A Cup That Runneth Over
USG International Broadcasting Information War Lost
By The Federalist
There are some things which the Cohen Building has in abundance. They include:
All three come to the fore in a recent commentary by Kim Andrew Elliott, an employee in the vast and constantly expanding bureaucracy of the International Broadcasting Bureau (IBB): part of the Broadcasting Board of Governors (BBG) agency facing what would appear to be an uncertain future.
We have here what appears to be Mr. Elliott’s contribution to the doom-and-gloom, hysterical narrative about the Broadcasting Board of Governors and its diminished future in US Government international broadcasting in language contained in the National Defense Authorization Act (NDAA) recently passed by the Congress and signed by no other than President Obama.
Right from the start, Mr. Elliott opines,
“The BBG’s demise eliminates the ‘firewall’ of a nine-person bipartisan board with fixed and staggered terms and replaces it with one politically appointed CEO. This change will have consequences.”
Mr. Elliott forgets that directors of the former United States Information Agency (USIA) and the Voice of America (VOA) were nominated by the president and confirmed by the US Senate. There is no substantive difference in the appointment process of the past and what will be in the agency’s near future regarding the CEO.
Mr. Elliott also avoids acknowledging that selections to the BBG were political appointments, usually from among big financial contributors to election campaigns of US presidential candidates, US presidents and both major U.S. political parties. Some BBG members were directly involved in election campaigns of Democratic and Republican candidates for political offices.
Mr. Elliott also seems to forget that several past BBG members were doing private company business in countries such as Russia and China to which some of the BBG entities direct their broadcasts in support of freedom and democracy. Some of the BBG members even did their private company business in Russia with the assistance of BBG’s US government employees. Mr. Elliott should ask himself whether all of this would not be a major conflict of interest in erecting any kind of “firewall.”
Conventional wisdom from a wide variety of sources, including the BBG itself, seems to have a different world view from Mr. Elliott’s. The BBG has been seen as a managerial train wreck:
- First, is its part-time nature.
- Second, are the partisan and internal battles within the board itself, which has made it difficult to manage, with board members dividing up the agency’s entities among themselves and competing for resources.
- Third and certainly not least is the notion of the “firewall.” Perhaps Mr. Elliott isn’t aware of BBG members themselves talking about how the agency needs to be integrated into the broader structure of US Government and especially those related to national security, the State Department and related agencies.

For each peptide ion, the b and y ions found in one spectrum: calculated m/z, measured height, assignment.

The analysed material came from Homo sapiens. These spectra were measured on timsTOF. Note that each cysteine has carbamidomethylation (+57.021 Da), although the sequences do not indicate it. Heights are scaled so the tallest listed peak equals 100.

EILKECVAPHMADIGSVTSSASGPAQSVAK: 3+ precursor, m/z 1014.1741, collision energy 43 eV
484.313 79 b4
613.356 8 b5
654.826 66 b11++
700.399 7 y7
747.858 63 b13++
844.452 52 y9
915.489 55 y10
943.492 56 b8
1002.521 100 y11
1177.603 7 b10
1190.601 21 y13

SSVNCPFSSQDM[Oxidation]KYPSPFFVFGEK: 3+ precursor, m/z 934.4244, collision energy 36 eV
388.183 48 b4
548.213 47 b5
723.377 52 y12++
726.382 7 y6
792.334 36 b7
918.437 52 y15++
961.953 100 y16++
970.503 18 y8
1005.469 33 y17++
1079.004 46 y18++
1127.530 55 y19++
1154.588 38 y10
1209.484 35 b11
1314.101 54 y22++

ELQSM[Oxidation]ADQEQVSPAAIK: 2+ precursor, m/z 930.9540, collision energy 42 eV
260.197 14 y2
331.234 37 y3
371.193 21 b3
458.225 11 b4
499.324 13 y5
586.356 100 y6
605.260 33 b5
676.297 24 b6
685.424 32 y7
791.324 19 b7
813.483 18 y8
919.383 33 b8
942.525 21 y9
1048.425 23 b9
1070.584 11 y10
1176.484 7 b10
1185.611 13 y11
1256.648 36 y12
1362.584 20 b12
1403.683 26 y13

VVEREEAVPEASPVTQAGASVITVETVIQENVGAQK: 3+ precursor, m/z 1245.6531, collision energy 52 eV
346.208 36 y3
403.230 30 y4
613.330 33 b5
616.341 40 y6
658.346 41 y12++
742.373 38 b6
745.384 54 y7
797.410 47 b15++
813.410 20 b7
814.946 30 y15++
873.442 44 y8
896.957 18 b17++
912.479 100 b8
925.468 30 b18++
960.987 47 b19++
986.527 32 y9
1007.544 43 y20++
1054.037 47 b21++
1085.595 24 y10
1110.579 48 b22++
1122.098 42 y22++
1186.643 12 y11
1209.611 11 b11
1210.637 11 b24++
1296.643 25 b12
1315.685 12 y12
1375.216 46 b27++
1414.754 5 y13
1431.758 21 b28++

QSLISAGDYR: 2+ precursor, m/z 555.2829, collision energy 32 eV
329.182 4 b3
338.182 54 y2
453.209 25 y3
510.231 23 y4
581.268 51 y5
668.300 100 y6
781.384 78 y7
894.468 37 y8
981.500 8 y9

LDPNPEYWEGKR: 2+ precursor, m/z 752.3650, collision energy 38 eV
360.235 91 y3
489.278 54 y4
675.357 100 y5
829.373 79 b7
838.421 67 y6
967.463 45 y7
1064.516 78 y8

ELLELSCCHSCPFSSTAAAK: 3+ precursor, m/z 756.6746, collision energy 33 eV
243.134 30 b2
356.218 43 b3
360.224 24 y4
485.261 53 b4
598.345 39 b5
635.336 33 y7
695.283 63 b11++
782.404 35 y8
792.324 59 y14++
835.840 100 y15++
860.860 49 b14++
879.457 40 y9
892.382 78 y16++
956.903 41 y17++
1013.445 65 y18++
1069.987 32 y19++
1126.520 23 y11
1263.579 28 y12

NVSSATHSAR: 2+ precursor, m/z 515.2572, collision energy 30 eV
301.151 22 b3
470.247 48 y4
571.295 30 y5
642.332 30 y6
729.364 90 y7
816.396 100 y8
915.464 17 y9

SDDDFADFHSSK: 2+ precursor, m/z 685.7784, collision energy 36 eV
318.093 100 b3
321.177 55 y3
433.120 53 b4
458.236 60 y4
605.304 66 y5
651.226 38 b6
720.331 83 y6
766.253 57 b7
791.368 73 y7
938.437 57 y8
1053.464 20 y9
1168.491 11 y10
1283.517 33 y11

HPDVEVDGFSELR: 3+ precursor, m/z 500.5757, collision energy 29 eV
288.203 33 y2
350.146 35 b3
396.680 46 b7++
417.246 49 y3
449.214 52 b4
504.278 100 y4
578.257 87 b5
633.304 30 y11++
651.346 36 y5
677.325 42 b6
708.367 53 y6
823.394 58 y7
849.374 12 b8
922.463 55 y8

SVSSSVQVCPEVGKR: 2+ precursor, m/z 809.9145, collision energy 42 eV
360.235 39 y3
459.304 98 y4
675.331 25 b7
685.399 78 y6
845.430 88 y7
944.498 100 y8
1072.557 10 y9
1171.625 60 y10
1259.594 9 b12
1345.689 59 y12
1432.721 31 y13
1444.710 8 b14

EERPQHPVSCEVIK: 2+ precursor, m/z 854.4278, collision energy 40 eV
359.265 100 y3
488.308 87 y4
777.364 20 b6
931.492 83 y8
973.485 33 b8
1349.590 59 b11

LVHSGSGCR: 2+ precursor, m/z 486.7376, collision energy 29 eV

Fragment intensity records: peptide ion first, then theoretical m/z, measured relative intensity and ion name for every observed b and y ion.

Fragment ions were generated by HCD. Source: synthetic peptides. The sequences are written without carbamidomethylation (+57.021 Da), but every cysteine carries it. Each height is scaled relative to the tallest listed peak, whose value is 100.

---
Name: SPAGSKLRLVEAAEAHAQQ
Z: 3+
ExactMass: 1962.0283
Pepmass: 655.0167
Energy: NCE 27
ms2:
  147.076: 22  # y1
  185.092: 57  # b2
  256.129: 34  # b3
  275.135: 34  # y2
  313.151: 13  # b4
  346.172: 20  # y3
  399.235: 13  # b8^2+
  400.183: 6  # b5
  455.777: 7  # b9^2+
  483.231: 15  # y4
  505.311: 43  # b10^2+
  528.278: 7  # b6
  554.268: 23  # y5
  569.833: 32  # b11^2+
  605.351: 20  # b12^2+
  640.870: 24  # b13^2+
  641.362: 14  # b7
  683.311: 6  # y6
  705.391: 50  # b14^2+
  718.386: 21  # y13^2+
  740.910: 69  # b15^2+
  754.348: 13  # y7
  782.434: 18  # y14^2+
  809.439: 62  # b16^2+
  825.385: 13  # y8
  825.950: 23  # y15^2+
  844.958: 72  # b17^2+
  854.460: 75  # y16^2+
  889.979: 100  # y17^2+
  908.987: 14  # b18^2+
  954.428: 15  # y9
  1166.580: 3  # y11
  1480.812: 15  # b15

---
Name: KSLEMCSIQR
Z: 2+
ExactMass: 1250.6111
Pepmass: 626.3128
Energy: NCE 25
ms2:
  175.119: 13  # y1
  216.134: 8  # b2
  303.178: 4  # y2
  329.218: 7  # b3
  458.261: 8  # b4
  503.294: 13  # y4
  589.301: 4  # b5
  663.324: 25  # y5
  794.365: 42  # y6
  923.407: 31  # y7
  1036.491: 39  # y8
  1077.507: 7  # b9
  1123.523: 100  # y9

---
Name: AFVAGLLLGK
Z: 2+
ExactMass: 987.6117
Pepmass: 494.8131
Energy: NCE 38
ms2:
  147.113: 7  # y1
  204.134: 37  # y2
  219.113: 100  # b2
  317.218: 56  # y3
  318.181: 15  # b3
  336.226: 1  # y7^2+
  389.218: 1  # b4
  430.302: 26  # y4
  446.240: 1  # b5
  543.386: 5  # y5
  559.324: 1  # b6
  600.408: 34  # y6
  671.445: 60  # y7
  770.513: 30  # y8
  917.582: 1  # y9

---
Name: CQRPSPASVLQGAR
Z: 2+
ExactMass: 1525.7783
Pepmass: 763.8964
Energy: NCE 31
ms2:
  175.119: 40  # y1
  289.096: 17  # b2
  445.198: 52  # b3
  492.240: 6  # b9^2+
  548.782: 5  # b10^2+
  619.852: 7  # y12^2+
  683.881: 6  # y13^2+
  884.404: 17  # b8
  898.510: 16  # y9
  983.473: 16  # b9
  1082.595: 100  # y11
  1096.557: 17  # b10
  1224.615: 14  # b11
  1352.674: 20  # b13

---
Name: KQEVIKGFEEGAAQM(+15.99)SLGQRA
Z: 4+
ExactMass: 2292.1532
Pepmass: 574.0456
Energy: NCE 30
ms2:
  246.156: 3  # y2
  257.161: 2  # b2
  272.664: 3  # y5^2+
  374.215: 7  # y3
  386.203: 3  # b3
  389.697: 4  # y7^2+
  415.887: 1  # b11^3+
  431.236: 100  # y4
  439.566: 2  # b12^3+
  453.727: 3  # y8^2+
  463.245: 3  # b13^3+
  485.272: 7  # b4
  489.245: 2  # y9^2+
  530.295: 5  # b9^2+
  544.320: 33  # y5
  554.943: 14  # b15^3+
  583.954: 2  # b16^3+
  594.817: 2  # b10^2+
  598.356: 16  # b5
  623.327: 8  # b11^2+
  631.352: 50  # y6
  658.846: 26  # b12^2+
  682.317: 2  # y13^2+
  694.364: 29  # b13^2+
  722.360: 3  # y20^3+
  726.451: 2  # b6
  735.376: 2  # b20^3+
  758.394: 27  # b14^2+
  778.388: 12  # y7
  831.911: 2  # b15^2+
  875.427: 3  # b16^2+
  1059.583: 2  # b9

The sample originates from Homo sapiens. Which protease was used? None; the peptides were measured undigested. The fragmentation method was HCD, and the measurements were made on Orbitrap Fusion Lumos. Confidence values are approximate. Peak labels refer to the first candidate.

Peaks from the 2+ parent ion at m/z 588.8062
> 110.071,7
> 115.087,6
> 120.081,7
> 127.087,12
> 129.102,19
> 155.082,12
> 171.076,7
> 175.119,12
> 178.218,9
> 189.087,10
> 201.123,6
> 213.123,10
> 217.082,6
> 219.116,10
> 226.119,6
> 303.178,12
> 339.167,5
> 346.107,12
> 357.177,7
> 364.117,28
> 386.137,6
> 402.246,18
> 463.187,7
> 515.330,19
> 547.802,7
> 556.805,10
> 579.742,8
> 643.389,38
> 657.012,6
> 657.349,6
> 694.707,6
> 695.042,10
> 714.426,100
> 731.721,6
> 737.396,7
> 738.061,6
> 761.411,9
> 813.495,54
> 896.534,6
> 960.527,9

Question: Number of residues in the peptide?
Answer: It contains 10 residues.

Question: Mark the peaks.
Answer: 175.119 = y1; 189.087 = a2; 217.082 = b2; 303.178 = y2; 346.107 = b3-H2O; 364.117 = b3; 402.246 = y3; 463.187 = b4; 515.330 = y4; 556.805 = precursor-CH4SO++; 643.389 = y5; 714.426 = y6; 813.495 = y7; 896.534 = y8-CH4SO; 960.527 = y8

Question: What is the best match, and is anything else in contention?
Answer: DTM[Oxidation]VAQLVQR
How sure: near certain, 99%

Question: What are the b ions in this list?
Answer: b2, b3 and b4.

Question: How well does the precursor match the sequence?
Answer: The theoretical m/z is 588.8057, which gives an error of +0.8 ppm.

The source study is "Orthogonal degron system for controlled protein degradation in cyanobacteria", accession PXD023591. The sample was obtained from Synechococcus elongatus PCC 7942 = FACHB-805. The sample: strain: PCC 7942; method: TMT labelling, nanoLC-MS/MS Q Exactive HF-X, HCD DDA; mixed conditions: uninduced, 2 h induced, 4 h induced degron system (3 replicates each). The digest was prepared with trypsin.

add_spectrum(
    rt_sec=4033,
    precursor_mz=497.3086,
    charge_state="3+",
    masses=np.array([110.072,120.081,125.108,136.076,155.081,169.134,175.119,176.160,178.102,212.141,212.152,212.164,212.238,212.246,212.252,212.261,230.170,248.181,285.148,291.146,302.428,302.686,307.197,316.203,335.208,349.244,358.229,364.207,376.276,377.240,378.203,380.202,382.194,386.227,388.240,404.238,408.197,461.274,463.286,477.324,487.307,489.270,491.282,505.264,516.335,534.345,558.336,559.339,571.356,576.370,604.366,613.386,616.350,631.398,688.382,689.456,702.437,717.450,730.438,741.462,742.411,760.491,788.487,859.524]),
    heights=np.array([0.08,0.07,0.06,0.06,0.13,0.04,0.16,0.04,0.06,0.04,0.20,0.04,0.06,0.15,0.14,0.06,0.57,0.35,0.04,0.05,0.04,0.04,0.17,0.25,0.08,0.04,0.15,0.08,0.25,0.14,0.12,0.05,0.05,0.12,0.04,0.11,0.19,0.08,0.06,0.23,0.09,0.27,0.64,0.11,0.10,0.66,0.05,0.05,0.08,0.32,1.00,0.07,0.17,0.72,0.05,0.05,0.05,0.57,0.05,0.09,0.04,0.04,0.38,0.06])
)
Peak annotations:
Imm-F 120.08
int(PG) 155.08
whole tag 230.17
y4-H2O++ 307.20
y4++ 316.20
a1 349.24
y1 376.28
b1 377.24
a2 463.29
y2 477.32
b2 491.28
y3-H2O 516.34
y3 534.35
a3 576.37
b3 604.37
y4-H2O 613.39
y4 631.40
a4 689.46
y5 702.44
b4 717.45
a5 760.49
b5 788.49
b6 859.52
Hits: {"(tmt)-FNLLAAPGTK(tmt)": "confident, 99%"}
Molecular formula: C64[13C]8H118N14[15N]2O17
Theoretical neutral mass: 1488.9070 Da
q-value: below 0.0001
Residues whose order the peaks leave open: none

- The “firewall” did not prevent biased reporting and other violations of the VOA Charter by VOA executives and VOA reporters themselves. Mr. Elliott may not know that most of such violations happened within the organization without any direct pressure from the White House or the State Department. The BBG board and its “firewall” turned out to be completely useless against these violations and journalistic as well as managerial abuses.
The “firewall” is a fanciful descriptive, more symbolic than material, used more often than not to pacify the sanctimonious VOA newsroom which likes to pass itself off as some kind of paragon of journalistic virtue: and inhabited by a group of ego-driven activists who believe that they – and ONLY they – determine the agency’s mission without regard to the full parameters of the VOA Charter, congressional legislation or policy determinations from the White House. To do anything other than their narrow world view raises the specter of their favorite bogeyman:
Things have changed.
Trying to run the agency from the newsroom is not likely to be an acceptable model of organization competence and effectiveness with the next administration. This should be and more importantly needs to be clearly articulated to these highly-paid US government employees, some of whom enjoy a special US Foreign Service status while insisting that they are “independent journalists.” It’s time to put an end to their passive-aggressive obstructionist tactics.
The job of the VOA newsroom is not to run the agency. Its job is to report the news according to the VOA Charter: “just the facts” with proper context and balance, and not a selective rendering of the facts. The notion that the VOA newsroom is the sole arbiter of the agency’s total mission is preposterous and inconsistent with the full parameters of the VOA Charter.
Mr. Elliott goes on to state,
“Credibility is the essence of successful international broadcasting.”
However, credibility in the eye of the online audience appears to have passed from the hands of the VOA and into the hands of other international broadcasters, some friendly and others demonstratively no friendly nor credible
Much of the damage to the agency’s credibility has been self-inflicted:
- Hysterical “Back Off Congress” statements some years ago when congressional legislation was first introduced to address the agency’s shortcomings;
- Demands by individuals in the VOA newsroom that its officials repudiate any discussion policy directives determined above the agency;
- A creeping, partisan bias insinuated into VOA reports and website posts with derogatory depictions of now president-elect Donald Trump;